Goodlad’s critique of the flat structure of the profession is a fair one as well. It’s very possible in many districts to max out the salary schedule just as your are entering mid-career. I’m 38 and I’ll max out in my district in two years. After that, it’s just a cost of living bump for the rest of your career — a depressing thought when you’re just entering your forties.
I’ve read ideas about stratifying the levels of professional teachers before. One great example was J. Lloyd Trump’s innovative and too-this-day-fresh proposal from 1959 called “Images of the Future.” Trump imagines a many-leveled system of educators. In some ways, it reminds me of higher ed — you’ve got TAs, adjuncts, untenured faculty, assistant professors, associate professors, full-professors. Or in the medical field, with doctors, nurses, PAs, nurse practitioners, and technicians. It’s an interesting way to think about education. Many schools already have some level of stratification: paraeducators and support staff, and sometimes department heads or even instructional coaches. But usually the flat model prevails.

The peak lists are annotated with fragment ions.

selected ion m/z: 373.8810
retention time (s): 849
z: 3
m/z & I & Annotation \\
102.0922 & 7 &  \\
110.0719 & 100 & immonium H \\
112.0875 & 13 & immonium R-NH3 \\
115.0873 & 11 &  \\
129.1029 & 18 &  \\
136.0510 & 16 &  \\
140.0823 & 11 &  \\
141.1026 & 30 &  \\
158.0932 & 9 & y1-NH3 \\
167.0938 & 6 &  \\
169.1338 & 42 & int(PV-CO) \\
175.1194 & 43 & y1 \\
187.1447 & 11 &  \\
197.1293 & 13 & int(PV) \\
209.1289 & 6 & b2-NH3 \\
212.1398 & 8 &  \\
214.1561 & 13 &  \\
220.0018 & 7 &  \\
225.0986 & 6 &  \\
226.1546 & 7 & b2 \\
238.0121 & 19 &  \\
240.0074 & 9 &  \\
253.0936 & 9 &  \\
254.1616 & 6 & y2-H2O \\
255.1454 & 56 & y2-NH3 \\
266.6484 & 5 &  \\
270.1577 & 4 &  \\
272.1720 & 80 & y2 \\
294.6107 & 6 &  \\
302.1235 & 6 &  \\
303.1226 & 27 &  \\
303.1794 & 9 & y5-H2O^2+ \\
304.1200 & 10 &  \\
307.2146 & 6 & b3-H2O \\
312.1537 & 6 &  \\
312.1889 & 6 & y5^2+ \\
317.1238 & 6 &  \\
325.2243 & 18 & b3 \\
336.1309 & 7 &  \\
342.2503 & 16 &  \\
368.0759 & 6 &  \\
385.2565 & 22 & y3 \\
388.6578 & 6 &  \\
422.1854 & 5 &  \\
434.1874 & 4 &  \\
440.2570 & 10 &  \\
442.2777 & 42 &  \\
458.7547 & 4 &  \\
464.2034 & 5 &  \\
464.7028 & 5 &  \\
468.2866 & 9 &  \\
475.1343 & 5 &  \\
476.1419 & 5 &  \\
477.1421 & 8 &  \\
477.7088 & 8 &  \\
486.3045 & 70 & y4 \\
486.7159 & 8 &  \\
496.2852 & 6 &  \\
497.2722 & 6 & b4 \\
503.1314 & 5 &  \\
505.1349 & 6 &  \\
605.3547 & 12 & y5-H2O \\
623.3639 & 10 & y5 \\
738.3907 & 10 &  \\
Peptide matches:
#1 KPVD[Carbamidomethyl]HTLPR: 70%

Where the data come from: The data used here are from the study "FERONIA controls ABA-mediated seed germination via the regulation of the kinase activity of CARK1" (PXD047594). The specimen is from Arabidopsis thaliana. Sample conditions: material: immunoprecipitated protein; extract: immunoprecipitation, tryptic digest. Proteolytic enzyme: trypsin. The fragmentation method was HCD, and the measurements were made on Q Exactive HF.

It’s hard to imagine, though, that you could ever effectively teach by committee or by group. I remember reading that Jaime Escalante, the famous AP math teacher from California, paid a grader to do all of his grading. Sounds like a TA in college, but hard to imagine that working at the high school level — students would be thrown off by getting graded by someone who was not the one giving the instruction. Surely there would be some discrepancies in grading and feedback — or the regulation of this would take quite a bit of communication among the different teachers (enough work to disincentive such a plan in the first place). Plus, having too many cooks in the kitchen can really complicate preparation and make a teacher’s response to the students before him quite a bit less nimble — as anyone who has team-taught understands well.